One of the reasons given in the article that churches don’t change that I do want to discuss is that many churches are “trying to shelter themselves from culture.” What this means is that, whereas in years gone by the church was in the forefront of cultural battles as a respected voice, today, the church is ridiculed and mocked. For this reason many people view culture as an enemy.
When you combine the “culture is the enemy” mentality with several decades of time, you end up with a church filled with people in their 60’s that have no desire or intention to change. The way they did things in the 80’s is the way they do things today because that was the last time they can remember things working. So, for them, it’s not the church that needs to change it’s the culture.
Of course the problem is that the culture is changing. But while these churches want the culture to change back to the way it was in years past, the culture continues to move forward; leaving the church behind. What’s the result?
The church says you must use this Bible while people use the version/translation that they find most appropriate.
The church says only these songs will be sung while people enjoy a variety of music types and songs.
The church says “church” happens on Sunday (and Wednesday night) while people need flexible schedules that fit into their chaotic lives.
The church says to be a Christian you have to look a certain way while people place a high priority on not judging a book “by its cover.”
The church says this building is where we “do church” while people hunger to “be the church” in their community and to their neighbors.
The church says “come here” so you can “do church” with us while people want to “go into the world” and “be the church” to the lost, broken, and “least of these.”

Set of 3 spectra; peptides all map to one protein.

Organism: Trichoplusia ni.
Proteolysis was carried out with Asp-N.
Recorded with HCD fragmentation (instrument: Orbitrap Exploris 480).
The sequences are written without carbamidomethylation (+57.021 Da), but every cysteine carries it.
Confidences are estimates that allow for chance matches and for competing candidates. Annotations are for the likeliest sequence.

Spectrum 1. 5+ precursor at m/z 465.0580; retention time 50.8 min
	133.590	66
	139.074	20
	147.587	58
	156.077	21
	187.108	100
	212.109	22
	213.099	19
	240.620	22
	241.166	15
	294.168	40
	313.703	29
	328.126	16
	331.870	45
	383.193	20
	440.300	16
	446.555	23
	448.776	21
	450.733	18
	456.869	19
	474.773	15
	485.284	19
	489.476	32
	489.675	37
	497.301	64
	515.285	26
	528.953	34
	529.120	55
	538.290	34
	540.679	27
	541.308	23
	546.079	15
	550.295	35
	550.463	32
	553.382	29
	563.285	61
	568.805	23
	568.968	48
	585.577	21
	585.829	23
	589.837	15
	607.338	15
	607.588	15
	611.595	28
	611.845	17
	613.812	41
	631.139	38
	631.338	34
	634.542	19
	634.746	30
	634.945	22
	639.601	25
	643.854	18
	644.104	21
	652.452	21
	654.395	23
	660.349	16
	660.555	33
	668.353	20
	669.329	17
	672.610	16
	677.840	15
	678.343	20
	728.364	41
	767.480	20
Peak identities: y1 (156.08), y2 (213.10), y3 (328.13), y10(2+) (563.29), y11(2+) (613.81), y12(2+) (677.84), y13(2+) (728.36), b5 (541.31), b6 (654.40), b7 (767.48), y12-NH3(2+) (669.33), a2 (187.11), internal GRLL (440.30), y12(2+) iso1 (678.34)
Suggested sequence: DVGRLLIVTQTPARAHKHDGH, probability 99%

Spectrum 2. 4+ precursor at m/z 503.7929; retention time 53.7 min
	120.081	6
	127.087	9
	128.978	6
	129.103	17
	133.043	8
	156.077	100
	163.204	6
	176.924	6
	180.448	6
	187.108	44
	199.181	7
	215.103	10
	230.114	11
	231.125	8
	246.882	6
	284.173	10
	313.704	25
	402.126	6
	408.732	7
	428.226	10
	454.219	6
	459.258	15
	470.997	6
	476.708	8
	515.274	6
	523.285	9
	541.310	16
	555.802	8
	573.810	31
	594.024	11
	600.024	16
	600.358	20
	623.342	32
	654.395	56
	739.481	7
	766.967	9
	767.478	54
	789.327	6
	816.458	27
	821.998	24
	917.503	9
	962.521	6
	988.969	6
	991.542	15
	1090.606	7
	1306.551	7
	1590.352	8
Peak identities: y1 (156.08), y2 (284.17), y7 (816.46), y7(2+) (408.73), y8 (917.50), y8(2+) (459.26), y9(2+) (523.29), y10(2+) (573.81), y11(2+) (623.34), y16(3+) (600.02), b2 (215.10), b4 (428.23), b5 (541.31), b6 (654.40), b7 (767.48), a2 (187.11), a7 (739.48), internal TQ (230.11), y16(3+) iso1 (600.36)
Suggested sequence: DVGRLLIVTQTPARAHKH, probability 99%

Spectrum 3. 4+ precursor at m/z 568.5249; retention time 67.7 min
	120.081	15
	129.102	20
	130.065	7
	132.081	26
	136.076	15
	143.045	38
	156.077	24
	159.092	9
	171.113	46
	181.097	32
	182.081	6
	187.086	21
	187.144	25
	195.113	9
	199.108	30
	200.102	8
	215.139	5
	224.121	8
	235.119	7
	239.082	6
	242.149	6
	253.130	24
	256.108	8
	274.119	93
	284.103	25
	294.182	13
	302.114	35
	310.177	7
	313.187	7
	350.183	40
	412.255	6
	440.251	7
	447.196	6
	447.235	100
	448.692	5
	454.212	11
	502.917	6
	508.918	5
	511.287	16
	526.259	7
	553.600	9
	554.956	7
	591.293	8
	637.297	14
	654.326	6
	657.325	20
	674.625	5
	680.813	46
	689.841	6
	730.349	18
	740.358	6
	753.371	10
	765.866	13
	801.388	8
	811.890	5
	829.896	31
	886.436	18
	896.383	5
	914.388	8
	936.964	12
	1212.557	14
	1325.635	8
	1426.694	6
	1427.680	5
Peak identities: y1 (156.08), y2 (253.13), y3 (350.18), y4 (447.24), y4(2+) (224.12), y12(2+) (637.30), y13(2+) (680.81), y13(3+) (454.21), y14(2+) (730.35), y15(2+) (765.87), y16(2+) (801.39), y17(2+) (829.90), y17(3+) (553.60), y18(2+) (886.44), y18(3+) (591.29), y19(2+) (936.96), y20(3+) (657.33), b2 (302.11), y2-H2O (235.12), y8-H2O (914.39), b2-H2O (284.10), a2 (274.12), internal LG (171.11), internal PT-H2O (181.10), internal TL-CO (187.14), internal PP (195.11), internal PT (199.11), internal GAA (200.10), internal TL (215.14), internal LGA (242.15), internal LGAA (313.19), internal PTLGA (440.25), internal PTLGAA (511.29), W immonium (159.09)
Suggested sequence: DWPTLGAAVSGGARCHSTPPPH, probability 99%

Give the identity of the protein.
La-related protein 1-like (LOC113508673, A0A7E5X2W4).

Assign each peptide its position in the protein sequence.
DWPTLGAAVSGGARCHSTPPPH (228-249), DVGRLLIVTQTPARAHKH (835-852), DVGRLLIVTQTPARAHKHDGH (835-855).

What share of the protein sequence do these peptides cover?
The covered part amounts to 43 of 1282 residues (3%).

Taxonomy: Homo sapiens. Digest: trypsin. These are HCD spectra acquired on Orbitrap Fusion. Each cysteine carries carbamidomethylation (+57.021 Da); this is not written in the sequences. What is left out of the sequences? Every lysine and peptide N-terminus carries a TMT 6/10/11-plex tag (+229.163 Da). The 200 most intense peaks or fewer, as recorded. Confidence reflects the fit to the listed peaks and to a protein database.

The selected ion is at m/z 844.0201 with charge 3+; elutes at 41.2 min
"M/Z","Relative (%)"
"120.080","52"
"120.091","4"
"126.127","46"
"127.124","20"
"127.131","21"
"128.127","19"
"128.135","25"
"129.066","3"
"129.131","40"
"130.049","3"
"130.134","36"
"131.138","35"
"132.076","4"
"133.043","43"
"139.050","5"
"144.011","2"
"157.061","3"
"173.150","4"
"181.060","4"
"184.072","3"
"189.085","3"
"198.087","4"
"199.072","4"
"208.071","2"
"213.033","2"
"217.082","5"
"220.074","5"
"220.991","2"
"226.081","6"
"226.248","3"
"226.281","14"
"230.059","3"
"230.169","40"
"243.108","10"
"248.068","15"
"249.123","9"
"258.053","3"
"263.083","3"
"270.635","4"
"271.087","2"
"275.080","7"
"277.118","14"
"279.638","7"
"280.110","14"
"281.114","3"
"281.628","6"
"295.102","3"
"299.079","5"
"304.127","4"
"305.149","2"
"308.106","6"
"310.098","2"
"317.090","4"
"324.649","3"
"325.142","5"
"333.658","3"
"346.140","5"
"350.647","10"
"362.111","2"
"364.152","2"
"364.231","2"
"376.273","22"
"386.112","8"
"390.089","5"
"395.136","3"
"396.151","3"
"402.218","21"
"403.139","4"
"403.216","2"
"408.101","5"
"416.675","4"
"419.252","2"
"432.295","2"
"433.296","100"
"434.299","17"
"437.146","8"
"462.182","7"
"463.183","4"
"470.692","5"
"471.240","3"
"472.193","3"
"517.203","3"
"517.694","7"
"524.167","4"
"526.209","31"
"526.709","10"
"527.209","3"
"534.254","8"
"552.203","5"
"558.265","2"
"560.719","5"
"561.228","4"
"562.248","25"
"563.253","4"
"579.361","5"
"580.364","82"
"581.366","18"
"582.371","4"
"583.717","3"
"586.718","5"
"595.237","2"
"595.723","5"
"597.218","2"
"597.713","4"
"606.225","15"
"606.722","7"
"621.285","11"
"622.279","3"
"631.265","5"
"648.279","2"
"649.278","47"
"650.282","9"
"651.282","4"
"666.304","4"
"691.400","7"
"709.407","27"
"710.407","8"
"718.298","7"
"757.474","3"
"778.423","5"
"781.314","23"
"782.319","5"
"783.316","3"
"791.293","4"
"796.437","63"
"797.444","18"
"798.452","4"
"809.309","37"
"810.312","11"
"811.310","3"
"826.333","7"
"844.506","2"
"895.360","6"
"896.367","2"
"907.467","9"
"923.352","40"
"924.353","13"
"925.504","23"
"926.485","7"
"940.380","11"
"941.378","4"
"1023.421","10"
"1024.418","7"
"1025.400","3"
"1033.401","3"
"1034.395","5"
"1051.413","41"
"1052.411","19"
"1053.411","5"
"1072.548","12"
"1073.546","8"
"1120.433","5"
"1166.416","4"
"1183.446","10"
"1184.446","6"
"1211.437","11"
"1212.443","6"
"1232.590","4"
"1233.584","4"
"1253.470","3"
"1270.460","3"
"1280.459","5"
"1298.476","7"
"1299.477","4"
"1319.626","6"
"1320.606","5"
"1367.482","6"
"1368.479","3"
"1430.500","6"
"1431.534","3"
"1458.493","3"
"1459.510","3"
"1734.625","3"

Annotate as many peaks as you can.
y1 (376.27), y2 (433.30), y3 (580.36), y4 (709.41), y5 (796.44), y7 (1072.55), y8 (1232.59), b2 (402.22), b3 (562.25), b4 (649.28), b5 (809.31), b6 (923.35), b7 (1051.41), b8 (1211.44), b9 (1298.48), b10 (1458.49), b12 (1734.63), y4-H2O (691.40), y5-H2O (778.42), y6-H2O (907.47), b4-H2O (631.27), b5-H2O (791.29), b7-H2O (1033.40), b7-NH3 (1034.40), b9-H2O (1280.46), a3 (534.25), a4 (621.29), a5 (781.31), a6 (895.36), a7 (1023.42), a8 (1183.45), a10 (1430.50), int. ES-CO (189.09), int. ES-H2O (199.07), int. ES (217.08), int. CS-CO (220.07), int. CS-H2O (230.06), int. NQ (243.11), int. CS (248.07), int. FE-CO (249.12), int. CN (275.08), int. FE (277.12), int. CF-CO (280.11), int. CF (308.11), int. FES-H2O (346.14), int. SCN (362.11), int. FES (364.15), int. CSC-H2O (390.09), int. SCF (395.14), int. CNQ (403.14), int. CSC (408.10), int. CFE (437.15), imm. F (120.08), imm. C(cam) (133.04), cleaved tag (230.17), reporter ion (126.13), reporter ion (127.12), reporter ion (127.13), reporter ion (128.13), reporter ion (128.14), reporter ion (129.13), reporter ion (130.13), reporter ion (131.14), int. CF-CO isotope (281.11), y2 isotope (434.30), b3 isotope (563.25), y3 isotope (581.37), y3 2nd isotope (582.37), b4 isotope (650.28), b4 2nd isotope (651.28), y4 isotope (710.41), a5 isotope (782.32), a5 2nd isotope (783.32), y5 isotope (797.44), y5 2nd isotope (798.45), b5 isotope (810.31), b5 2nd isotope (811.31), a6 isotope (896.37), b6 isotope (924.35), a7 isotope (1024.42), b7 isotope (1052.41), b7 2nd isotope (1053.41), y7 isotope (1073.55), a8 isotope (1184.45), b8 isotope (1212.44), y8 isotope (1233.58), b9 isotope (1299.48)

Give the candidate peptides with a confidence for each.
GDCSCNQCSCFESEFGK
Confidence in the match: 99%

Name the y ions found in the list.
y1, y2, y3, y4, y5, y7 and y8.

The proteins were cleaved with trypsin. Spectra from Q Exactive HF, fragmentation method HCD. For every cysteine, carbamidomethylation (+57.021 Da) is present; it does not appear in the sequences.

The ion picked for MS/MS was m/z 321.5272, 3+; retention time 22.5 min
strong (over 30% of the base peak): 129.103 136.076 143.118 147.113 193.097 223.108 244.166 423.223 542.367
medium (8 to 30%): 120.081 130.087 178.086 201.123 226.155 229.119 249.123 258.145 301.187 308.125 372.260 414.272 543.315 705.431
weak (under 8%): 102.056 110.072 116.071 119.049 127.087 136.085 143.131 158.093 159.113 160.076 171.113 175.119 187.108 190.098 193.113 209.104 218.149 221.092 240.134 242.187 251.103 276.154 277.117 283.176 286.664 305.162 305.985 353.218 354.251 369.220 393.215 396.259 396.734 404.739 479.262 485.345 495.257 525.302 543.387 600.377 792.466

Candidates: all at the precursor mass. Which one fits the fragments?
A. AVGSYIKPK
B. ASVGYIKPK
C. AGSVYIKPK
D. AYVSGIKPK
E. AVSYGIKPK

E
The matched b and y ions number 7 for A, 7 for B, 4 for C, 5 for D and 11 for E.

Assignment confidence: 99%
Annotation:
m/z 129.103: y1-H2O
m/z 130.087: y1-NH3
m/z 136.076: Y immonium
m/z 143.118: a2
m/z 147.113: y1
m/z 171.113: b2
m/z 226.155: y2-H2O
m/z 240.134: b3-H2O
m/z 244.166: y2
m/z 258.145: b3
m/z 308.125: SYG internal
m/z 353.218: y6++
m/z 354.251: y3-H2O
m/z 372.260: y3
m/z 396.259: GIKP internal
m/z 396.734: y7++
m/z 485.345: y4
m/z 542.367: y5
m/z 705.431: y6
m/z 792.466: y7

As you can see, the idea many churches have of what it means to do church is not just old and outdated, it’s downright unbiblical. As a result, many people have been hurt and the church has a bad reputation for being a place where mean-spirited, uncaring people dwell. The grace and forgiveness we cherish as Christians is often buried under a mountain of hurt. It proves again that “people don’t care how much you know until they know how much you care.” From my perspective we have a lot of work to do in showing people that we really care about them.
Many churches seem ready to die rather than change anything. That’s fine. I see that as a good thing. Rather than continue with unbiblical traditions that hurt people it might be better for them to close their doors and give way to churches that care more about people than traditions. Other churches are trying to change and slowly but surely are seeing life spring up from their efforts. That’s encouraging. And many new churches are being planted that emphasize a truly biblical ecclesiology from day one. That’s a very good thing.
In the end, if we care more about ourselves than we do other people we’ve lost the true message of the Gospel and what it means to be a disciple of Jesus. And, like the experience my new friend in St. Louis and I shared, many others will scratch their head and wonder what’s wrong with the church.